On the way up - Qualities that are not strained - Shakespeare set the stage for today's business world with tales of power, bribery and nepotism. He also noted that leaders are made as well as born.
Shakespeare would have made a great management consultant. No question.
Had Arthur Andersen or McKinsey been around four centuries ago, young Will would likely have deserted the Globe for their lush and profitable pastures.
Power, jealousy, revenge, nepotism, bribery, sex - you'll find the everyday ingredients of modern corporate life brilliantly analysed in the bard's masterpieces. And he was equally as perceptive about leadership:
'Some are born great, some achieve greatness, and some have greatness thrust upon them.' - Twelfth Night
As always, he articulated in a few words many of the questions which we debate.
Is it possible - as I asked last month - for you to pull yourself up by your bootstraps and become a leader if you weren't born with it in you? The answer, I suggested, depends on what kind of leader you want to be. Do you want to be a conformist leader like Tony Blair, a pretty average sort of guy who just does everything supremely well? Or an eccentric leader, such as Sir Winston Churchill, who inspires people by demonstrating a complete disregard for the rules of normal behaviour?
Doubtless you know of top managers who, although less extreme than Blair or Churchill, fall into one camp or the other. There are many routes to the top, thank goodness.
Let's start by addressing the question of inherited leadership powers.
Such natural leaders are often seen as having 'charisma', which literally means 'a gift from God' and implies that it is something you are born with, not something that can be acquired. Many writers say charisma is a yes-or-no characteristic: you have it or you don't. I disagree.
Just as we can all do arithmetic and play tennis - but not as well as Einstein or Sampras - we all have a modicum of charisma. We may not be charismatic spellbinders like Churchill, but we can persuade people to follow us if we go about things the right way. So my first piece of advice is that if you don't have powerful charismatic qualities, don't worry - and don't try to fake them. Simply make Blair, not Churchill, your model.
To be an effective conformist leader, you must display three essential qualities: consistency, consideration and initiative. An eccentric leader on occasion can be inconsistent or inconsiderate and get away with it.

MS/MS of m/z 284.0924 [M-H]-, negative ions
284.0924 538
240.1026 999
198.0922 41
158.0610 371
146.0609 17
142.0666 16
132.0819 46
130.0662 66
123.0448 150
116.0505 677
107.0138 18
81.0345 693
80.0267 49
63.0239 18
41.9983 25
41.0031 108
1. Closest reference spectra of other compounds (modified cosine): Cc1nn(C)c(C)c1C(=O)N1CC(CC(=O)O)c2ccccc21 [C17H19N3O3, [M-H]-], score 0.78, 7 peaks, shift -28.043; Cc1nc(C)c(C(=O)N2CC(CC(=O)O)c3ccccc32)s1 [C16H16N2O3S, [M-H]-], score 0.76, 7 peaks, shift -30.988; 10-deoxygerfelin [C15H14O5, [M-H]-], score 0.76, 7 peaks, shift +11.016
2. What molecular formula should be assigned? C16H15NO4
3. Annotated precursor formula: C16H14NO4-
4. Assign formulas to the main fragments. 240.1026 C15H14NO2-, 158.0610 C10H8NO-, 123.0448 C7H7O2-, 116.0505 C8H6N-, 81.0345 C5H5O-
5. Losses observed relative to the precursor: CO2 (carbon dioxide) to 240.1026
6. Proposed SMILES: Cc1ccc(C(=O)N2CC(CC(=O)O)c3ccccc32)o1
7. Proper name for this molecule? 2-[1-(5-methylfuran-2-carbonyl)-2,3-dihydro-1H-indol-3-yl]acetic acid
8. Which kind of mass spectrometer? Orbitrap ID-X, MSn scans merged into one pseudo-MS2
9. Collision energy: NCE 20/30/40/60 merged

People will excuse them, because they accept their charisma. For most of us, however, such behaviour negates our claim to leadership.
Little need be said about the first quality, consistency. There may be times when a change of mind, or even a change of heart, will be unavoidable.
They should be few and far between. When it comes to initiative and consideration, however, most of us can improve our performance considerably. Here are a dozen tips that may help:
Good leaders who display initiative never stop thinking of ways to deal with opportunities and problems; do not hug their ideas to themselves but discuss them openly; do not trash other people's ideas but try to develop them; give their staff challenging problems to solve; set clear deadlines and standards, and keep to them; and ensure that good ideas are put into practice.
Good leaders who show consideration do personal favours for colleagues; are willing to explain decisions; put staff at ease by being approachable; find time to listen; can be persuaded they have been wrong; and are not 'management hermits'.
Being considerate does not mean being soft. Leaders must often take harsh decisions. If the harsh decisions are seen to be necessary, people will respect the leader for taking them, even if they feel uncomfortable about them. Everyone knows life is not a bowl of cherries - especially not for managers on the way up.
Above all, every leader must have a vision - or to be more accurate, must have a constantly developing vision - and be able to communicate it. This is almost a tautology. You cannot lead, less still expect others to follow, unless you have a clear idea of where you are going. And when you get there, you will need to know where to go next.
All along, you must tirelessly persuade other people that the course you are taking is the right one. That is why politicians incessantly make speeches (in case you have ever wondered). Thinking constantly about your long-term objectives - and carrying everyone along with you - is the single most important characteristic of leadership.
Finally, conformist leaders, as well as eccentric ones, must occasionally break the rules. Successful leaders take risks. More importantly, successful leaders ensure the risks are shared with their team: 'All for one and one for all,' as The Three Musketeers of Alexander Dumas used to cry.
Having taken a risk, however, the leader must take personal responsibility for the outcome.
If you want to take credit for triumphs, you must take blame for flops.
Nobody respects a leader who tries to wriggle out when things go belly-up, leaving others to carry the can.
As president Harry Truman's great management maxim stated, when it comes to leadership: 'If you can't stand the heat, get out of the kitchen.' Shakespeare couldn't have put it better.
Winston Fletcher is chairman of Bozell UK, the advertising group.